Renault currently sells 2.2 million, and 50,000 of the additional 800,000 units required to reach the three million mark would come from the Logan. It has also committed to the creation of a greenfield production facility in Chennai by 2009 with partners M&M and Nissan, which will have an installed capacity of 400,000 vehicles per annum.

Some derivatives of the Logan, including the seven-seater Logan Steppe and a hatchback (model code B90) will be made here. This is likely to be followed by a crossover (code H79) and other models like the Clio and the Megane. Given this scenario, the success of the Logan would be the ideal platform from which Renault can begin its real assault on the Indian market and establish its own marquee. Ghosn was ambiguous on how things would span out.

He said that all options , including that of Renault going it alone with the other models it plans to make here, were possible. But for the moment it is the Logan that occupies centrestage. The factory in Nashik has already set new benchmarks for Renault facilities anywhere in the world, and one that Ghosn does not tire of citing as a model that can be replicated. “There is something unique about the frugality in engineering, completely professional management and deep commitment to continuous improvement that we can learn from,’’ he said.


By commencing production a month ahead of schedule and at 15 percent lower than projected costs, the company has effectively saved Rs 100 crore of its Rs 700 crore planned investment. The Renault chief was especially appreciative of the cost-competitive engineering skills of Indian companies. “I am deeply impressed by their frugal engineering. We do not know how to manufacture a $5000 car in Western Europe. India companies like Mahindra, Tata Motors and Bajaj are doing a wonderful job. So why should we reinvent the wheel when we can simply learn from them.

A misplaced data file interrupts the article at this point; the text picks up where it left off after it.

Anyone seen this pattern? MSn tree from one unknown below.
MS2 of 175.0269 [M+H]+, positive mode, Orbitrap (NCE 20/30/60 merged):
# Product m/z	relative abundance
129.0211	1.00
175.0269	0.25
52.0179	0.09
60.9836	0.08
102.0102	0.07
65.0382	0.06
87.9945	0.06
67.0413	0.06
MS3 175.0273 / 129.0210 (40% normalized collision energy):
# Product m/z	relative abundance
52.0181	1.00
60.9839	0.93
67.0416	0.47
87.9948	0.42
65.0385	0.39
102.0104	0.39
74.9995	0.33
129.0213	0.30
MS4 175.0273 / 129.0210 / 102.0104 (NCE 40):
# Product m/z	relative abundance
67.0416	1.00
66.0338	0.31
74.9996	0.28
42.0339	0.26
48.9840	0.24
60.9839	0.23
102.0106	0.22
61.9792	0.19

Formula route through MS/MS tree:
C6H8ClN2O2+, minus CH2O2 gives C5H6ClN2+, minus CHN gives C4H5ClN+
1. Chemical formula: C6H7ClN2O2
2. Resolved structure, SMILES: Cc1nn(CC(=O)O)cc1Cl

“Bajaj sells three-wheelers for $2,000 and I would lose my shirt if I tried to do that. Only an Indian company can do that. I would rather partner an Indian company if I have to fight on cost. We hope to benefit from the high level of quality and competitiveness that exists here,” he said.

Ghosn, in fact, admitted that sourcing from Indian would be a good option provided infrastructure issues were taken care of. “Indian components are 30 percent cheaper than Europe or Japan, so why should we forgo that value? Indians are smart people, so I am sure they will take care of infrastructure as well,” he remarked.

All of this must have sounded like sweet music to M&M’s vice-chairman and managing director, Anand Mahindra. His definition of “frugal engineering” – a term Ghosn bought up repeatedly in conversations – was “low cost of innovation per unit”. “The capability of M&M to help develop ‘frugal’ products is not in doubt. This has been proved by our ability to adapt the Logan for Indian conditions in terms right-hand drive, better ride and air-conditioning. Whether Renault wants to take these changes to other relevant markets is entirely at the discretion of our alliance partner. I am optimistic that Carlos will drive the objective of extracting value from Mahindra,” he said.

There are no immediate plans to export the Logan because the alliance partners believe that present capacity is just about enough to cater to the domestic market. But the president of M&M’s automotive sector, Pawan Goenka, said that capacity could quickly be ramped up should the demand profile change.

“We can make 50,000 units on a double shift, so we can add a third shift and increase output by 20,000-25,000 units quite easily,” he said at the Logan in Mumbai. This could become a reality sooner than later given that the car has been launched at a great value price.